14. Hi Craig: If I seemed short with you that wasn't my intent. Just hoping to get you experts to stop and think of graduations you started and experimented with, what changes you've made to them, why you've made them and what the results were. Obviously, anyone with persistense can start with a plan and do trial and error forever. On the other hand, if I don't have to repeat common mistakes I would prefer not to. In pursuit of that, I have read everything I can find on the internet on arching and graduation. I am not ignorant of the literature. I have noticed some things that I have never seen experts comment on. For example, I have found no references anywhere that notes that if one measures the outside width between the bridge feet, and then measures the distance between the inside f-hole notches, the two bridge feet are located at the symmetric centers of percussion of a beam of length equal to the width between the notches. Now, I can't be the first guy to notice that, but it would certainly be nice if some of the experts would come right out and say what they know. There have to be things you and others have discovered about graduation that can be passed on. If there are things you want to protect as proprietary, ok. I certainly respect David Burgess when he says exactly that. All I am asking from you experts is that when you comment on something in a manner that indicates that you have some specific approach to what you do, one that is amenable to some methodical, repeatable process, then tell us what it is, why you thinks it works, etc. I am all ears. I am not trying to avoid paying my dues, only to minimize the amout of those dues. BTW, my first violin is in the white, I am currently getting organized to build a quick and simple light box. I am going to do two violins side by side for my next two.
  15. BUT, BUT, BUT there is some starting point, some inkling of response, some hint of experience, some gut feeling that tells him where to start and what that starting point will produce. Otherwise, we are saying to a newbie maker "well, make 200 violins and then you will have a feel for wood, arching, graduation and varnish" I think you experts are more eloquent, more able to explain what you know, more communicative of what those who taught you than to say, "well, you really need the experience of making 200 violins before I can talk to you."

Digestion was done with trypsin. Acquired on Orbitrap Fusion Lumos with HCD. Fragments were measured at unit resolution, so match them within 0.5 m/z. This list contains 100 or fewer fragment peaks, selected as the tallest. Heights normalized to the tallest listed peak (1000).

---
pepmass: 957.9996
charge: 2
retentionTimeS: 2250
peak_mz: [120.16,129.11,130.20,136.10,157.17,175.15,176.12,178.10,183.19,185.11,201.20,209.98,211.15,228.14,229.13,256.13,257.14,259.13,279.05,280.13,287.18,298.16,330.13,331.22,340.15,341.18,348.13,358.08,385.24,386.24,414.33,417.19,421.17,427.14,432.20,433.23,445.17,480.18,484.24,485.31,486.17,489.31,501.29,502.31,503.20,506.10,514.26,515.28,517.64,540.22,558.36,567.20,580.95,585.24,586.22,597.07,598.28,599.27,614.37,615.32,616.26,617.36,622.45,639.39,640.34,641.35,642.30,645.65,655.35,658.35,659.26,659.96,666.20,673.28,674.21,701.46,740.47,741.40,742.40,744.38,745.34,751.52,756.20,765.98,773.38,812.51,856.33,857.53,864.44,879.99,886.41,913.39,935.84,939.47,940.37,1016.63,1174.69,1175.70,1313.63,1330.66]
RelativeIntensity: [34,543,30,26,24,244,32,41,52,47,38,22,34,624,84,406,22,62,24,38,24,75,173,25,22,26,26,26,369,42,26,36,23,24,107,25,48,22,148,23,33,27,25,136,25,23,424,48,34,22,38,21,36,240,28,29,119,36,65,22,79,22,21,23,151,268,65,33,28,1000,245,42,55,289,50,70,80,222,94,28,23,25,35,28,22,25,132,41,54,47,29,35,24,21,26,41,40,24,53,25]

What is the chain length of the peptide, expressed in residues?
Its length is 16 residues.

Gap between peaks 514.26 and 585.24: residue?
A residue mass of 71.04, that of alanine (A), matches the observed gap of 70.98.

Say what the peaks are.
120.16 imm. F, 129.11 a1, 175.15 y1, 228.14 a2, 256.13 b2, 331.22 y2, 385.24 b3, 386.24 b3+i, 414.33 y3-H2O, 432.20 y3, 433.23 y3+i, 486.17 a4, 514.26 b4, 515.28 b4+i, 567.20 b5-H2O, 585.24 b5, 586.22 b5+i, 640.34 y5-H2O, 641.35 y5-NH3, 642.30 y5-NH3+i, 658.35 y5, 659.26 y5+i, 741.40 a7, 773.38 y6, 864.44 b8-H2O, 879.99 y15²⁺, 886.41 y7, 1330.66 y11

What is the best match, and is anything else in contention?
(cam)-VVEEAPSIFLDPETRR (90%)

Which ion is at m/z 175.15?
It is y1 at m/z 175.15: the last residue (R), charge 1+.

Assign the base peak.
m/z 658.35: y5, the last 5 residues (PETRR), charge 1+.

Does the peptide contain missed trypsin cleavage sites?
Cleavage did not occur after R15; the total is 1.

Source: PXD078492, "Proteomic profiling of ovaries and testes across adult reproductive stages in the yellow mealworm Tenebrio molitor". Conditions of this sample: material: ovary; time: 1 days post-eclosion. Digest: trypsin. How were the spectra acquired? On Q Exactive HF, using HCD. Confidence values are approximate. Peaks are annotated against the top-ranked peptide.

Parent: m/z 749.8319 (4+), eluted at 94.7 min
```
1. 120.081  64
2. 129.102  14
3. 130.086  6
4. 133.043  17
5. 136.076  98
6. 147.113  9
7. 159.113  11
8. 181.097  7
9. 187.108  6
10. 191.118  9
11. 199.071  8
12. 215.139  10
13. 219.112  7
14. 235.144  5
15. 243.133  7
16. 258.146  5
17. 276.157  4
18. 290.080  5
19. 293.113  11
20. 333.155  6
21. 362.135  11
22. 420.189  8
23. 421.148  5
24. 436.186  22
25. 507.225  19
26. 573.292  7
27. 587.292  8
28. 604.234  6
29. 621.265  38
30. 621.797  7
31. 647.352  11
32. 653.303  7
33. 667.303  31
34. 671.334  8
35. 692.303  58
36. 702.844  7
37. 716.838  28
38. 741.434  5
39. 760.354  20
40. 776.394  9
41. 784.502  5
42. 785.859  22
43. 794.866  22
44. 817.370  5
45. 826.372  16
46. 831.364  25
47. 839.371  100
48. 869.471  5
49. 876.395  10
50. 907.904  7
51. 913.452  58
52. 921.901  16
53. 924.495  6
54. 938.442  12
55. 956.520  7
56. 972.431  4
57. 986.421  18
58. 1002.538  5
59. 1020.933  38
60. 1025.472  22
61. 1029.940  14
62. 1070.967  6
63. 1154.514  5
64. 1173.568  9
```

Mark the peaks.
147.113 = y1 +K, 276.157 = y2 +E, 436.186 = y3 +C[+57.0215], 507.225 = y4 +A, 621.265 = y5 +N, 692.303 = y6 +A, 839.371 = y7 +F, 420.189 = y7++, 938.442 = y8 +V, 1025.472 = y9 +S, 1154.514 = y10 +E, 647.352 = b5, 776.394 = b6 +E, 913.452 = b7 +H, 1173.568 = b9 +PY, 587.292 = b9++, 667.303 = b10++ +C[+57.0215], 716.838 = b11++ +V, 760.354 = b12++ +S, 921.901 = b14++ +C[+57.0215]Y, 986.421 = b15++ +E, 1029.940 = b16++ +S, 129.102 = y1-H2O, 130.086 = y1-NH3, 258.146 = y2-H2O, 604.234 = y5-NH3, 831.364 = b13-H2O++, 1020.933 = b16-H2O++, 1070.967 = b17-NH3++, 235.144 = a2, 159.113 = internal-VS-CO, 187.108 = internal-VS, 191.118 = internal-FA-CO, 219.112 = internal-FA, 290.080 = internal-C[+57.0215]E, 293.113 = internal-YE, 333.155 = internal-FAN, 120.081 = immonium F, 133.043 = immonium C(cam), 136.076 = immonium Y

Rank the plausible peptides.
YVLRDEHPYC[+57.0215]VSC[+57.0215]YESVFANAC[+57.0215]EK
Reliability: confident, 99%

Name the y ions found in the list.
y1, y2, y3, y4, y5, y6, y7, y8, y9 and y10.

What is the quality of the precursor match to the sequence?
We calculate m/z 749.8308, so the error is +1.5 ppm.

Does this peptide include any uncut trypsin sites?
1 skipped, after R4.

16. Tell me more: how are the grads "properly proportioned" to the model, arching, wood stiffness,etc? Thanks
  17. Hi Jim: Would you expand on this a bit? Need a more graphic description of what you are saying. Don't need to spare the gory physics. Thanks
  18. Oded: good observation. There is a very obvious similarity between the vibration pattern Schleske shows and the graduation pattern.
  19. Nope, I'm relying on all of you experts to tell me about the grads and their history. But, since the Kreisler has been described as the finest solo violin ever (I think by Wurlitzer?) and I am assuming that both of the Strads sound good, whoever did this had something in mind that appears (to me) to be the same for all three. Wood properties probably changes around the violin plate. It would be a surprise if the elastic constants are exactly the same all around. But for modeling purposes it is a simple and practical approximation. Anders, that is why I am wondering if the observed patterns might be an attempt to homogenize the elastic constants.
  20. Well, Andres, their carving skills greatly exceeded mine of today, and with only a graduation punch I think I can carve a top that is uniform to within a few tenths of a mm, rather than a 2+ mm variation over the top. Are you saying that because of 1200 violins between them, it is only a random occurrence that these three tops appear to be graduated with the same malice of forethought? Maybe so, but I don't buy it. It looks to me as if they were trying to accomplish something very specific with the thinning in the various areas, in that particular pattern. I wish I could tell what. Has anyone ever looked at the variation of (vertical) stiffness at various areas of a top plate? Dean, tell us more about anchor points
  21. David: The Harrison poster says the measurements were done by Loen and King. The Strad pictures are accompanied by one paragraph which doesn't identify how the data were obtained. The del Gesu article says that Loen, et al have measured 46 del Gesu's, but does not state whether these eight were among them. Think we would need to have Loen's book for a more definitive answer to your question. I don't think my abilities in analysis and certainly not construction will ever justify purchasing either this book or the Biddulph book.
  22. OK, Anders, tell me more of what you are thinking. The Hacklinger gauge used by Loen is at least used by the same individual, who has also used it a lot, so I think errors due to inconsistency in technique are minimized. I have been under the impression that the gauge itself has an inherent accuracy of at best a few tents of mm. The accuracy of the ct measurement is stated to be between .5 to 1mm depending on the operator. Would you expect a practiced ct operator still to be unable to match the accuracy of a Hacklinger map, despite being able to map a much greater number of points and produce a more accurate contour? (I certainly don't believe that the top of the Betts is uniformly 1mm)
  23. Thanks, David. There is a massive amount of information here. Interestingly, the Betts Strad is one of the violins. The top thickness plot conveys a totally different sense of the graduation than the Betts measurement of Jeffrey Loen. My instinct is that the CT scan method is capable of greater accuracy. Perhaps the plotting program used with the CT scan was not asked to do a fine enough resolution of the output to distinguish the character of the graduation.